There’s nothing like juicy bulletin-board material to accompany the announcement of a starting goaltender.
Jose Theodore not only was formally anointed the No. 1 goalie for the Washington Capitals yesterday over Semyon Varlamov, he also proved he can give as good as he gets when it comes to taking a dig at the opposition.
The back-and-forth started when Montreal Canadiens center Tomas Plekanec was quoted in yesterday’s edition of the Montreal newspaper La Presse, talking about the Capitals’ goaltender situation.
“It’s not as though we are facing [Martin] Brodeur or [Ryan] Miller,’’ Plekanec said, according to the paper. “They don’t have a dominant goaltender. When you look at the goaltending matchup in this series it favors our team. I just believe that our goaltending is more solid than theirs. I’m not saying their goalies are bad. I’m just saying our goalies are better.’’
After Washington’s practice yesterday, Theodore was ready with a response.
“Tomas who? Jagr?’’ Theodore said with a smirk. “Oh, Plekanec, OK. I thought you meant Jagr.’’
No rest for the weary Evgeni Malkin
must wonder if the season will ever end.
Malkin has played or practiced hockey for all but two months since August 2008, a laborious grind even for a 23-year-old who is one of the NHL’s best players. That’s 203 regular season and playoff games in 19 months for the Pittsburgh Penguins center, plus four more in the Olympics, during what must seem like one endless season.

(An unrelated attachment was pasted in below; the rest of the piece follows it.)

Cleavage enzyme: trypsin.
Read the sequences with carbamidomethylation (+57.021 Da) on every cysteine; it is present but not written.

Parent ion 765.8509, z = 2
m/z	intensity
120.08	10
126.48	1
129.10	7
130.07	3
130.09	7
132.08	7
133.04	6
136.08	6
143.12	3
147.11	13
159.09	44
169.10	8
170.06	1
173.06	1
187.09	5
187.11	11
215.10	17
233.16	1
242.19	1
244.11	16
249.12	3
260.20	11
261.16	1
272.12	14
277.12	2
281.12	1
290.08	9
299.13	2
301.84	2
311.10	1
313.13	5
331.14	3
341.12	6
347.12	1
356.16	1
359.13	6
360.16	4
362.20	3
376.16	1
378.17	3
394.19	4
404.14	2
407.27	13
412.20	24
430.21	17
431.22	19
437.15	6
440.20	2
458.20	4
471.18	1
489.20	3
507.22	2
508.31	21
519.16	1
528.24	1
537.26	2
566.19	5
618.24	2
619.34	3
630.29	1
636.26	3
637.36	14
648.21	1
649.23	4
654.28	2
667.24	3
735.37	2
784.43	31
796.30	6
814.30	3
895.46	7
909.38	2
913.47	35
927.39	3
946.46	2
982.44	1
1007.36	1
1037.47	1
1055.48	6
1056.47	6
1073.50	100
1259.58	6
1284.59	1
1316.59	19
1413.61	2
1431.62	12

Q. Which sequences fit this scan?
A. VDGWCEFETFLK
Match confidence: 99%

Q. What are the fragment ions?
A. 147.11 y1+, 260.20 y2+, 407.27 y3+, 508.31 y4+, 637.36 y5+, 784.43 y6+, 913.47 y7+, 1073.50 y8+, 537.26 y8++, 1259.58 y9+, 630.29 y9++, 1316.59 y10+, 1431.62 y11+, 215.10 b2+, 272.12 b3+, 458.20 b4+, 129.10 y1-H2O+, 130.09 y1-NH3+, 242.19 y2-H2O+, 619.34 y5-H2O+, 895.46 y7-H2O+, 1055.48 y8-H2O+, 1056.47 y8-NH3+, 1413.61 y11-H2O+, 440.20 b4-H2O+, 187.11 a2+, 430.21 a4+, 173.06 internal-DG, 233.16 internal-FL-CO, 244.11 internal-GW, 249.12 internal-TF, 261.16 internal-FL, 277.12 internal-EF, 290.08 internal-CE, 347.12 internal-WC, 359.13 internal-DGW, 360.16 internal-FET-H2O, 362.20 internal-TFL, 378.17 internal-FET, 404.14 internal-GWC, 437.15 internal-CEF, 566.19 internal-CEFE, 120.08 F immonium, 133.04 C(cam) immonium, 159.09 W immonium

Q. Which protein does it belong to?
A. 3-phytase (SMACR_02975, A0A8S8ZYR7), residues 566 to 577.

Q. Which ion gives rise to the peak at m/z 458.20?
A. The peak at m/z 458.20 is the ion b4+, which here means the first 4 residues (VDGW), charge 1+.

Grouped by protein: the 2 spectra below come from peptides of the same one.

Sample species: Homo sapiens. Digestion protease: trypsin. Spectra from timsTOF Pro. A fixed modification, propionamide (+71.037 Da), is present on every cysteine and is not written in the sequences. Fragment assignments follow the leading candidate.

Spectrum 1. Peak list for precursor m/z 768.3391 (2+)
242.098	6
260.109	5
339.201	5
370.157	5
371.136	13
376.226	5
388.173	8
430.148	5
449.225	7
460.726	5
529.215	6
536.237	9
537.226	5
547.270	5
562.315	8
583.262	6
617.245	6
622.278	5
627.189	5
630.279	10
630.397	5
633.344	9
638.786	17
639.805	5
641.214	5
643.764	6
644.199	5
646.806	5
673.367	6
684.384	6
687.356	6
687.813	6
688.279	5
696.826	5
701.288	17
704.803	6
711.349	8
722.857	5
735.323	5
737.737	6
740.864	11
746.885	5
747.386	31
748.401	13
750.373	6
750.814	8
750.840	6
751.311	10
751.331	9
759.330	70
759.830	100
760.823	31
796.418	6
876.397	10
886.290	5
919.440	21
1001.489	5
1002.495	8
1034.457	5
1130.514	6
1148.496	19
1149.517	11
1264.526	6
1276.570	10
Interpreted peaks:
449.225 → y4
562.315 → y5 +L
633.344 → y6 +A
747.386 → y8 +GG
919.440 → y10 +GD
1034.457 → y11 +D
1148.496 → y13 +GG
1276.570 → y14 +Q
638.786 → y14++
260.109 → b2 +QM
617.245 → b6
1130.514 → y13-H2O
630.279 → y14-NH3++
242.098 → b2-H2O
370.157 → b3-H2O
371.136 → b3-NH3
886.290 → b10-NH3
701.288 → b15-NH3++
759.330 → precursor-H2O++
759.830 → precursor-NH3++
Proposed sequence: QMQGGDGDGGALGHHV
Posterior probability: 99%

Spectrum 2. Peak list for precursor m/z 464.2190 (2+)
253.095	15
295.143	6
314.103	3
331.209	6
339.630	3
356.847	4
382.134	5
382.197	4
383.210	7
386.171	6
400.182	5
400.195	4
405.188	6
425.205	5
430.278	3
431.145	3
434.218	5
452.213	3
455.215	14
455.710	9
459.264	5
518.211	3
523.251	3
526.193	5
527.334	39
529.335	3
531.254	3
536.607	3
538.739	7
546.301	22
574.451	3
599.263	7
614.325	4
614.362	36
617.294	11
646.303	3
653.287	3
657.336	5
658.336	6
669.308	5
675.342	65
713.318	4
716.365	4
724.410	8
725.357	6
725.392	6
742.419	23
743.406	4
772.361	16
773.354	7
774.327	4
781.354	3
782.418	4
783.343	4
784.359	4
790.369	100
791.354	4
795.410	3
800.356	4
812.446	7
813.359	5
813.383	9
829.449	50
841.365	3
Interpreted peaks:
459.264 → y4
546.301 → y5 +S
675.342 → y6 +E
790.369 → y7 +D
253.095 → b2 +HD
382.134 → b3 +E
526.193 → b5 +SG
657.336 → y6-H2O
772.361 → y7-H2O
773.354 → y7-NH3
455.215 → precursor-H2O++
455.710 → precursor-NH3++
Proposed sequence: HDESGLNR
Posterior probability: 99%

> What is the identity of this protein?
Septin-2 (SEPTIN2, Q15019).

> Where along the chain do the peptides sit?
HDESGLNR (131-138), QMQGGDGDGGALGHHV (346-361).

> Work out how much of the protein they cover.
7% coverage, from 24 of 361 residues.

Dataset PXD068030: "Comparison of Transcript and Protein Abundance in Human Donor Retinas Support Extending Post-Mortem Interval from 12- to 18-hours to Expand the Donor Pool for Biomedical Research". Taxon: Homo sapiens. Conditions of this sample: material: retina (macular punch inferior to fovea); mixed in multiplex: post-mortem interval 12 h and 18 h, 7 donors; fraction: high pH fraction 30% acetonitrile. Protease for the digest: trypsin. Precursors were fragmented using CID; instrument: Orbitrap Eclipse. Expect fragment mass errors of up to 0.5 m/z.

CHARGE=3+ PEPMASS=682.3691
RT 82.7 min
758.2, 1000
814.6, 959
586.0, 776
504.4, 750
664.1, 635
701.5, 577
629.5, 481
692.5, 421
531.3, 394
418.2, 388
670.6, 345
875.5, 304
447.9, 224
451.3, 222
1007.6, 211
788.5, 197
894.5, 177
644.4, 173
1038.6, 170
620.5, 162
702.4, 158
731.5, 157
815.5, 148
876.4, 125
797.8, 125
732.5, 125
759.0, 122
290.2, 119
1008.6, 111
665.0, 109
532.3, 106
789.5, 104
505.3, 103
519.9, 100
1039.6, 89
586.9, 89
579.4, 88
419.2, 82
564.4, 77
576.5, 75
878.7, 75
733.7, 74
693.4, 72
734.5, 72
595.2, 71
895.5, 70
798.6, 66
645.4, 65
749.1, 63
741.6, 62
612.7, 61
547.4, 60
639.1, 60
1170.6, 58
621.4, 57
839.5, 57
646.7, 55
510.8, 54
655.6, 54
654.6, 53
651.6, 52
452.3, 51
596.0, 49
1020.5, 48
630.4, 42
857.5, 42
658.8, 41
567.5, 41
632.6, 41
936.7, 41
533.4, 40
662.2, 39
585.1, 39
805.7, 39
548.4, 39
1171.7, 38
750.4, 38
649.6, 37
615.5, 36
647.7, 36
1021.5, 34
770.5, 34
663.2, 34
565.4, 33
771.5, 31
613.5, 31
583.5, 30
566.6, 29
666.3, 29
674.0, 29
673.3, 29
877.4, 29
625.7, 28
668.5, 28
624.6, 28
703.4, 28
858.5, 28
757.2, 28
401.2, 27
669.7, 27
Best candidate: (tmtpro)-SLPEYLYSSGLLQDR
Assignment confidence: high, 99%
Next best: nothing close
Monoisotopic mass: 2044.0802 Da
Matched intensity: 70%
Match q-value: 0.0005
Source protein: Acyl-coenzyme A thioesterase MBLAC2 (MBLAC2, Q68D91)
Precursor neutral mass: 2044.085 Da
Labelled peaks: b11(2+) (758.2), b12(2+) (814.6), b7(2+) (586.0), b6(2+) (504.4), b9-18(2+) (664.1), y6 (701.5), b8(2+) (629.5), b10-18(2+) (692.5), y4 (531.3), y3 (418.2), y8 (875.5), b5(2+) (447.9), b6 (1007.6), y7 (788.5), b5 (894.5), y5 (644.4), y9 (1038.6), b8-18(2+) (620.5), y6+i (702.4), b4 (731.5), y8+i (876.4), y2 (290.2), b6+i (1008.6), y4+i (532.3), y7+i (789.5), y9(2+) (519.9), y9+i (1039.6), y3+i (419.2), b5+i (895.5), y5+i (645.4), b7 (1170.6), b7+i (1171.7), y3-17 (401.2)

All that hockey is creating a worry for the Penguins as they begin defense of their Stanley Cup championship against the Ottawa Senators tonight. To have any chance of repeating, the Penguins need Malkin to be the player he was in winning the playoffs MVP award last spring. That’s the player they didn’t always see this season, when Malkin scored seven fewer goals and had 36 fewer points than he did last season, when he won the scoring title. He ended the season as a minus-6, compared to his plus-17 rating of last season.
Simply making the playoffs looked like it might be tough at times this season for the Detroit Red Wings
. Now, the two-time defending Western Conference champions are playing so well anything seems possible. They were a league-best 16-3-2 since the Olympics break. Detroit coach Mike Babcock
likes his team’s chances. “I felt like we were going to win every year we’ve been in the playoffs,’’ Babcock said. “And, we have lots of years.’’ Detroit made the postseason for the 19th straight time, but for only the first time since the streak started the Red Wings will open on the road. The fourth-seeded Phoenix Coyotes
host No. 5 seed Detroit tonight. . . . Evgeni Nabokov
has appeared in goal in the last five postseasons for San Jose, becoming a central figure in some of the Sharks’ recent playoff failures. Craig Anderson
is a playoff novice who will get his first taste of postseason action when the Colorado Avalanche
open their first-round Western Conference series against the Sharks tonight. The discrepancy in playoff experience between these two teams is about as big as the difference in the standing between the top-seeded Sharks and the eighth-seeded Avalanche. Nowhere is that as obvious as it is in goal. “It should help us this time,’’ Nabokov said of past playoff experience . . . Avalanche rookie Matt Duchene
says he will be ready tonight despite a torso injury. Duchene skated yesterday and said afterward he’s “excited to get going.’’ . . . Colorado will be without forward Peter Mueller
, who will not make the trip. He has been sidelined with a head injury after a hit along the boards against San Jose on April 4 . . . The Predators are 0-10 on the road in the playoffs during their five postseason appearances in the last six years. Jordin Tootoo
summed up the situation: “Stats are for losers.’’ This season though, nearly half of Nashville’s wins came away from home. The Predators, who face the Blackhawks in the playoffs, ranked fifth with 23 road wins.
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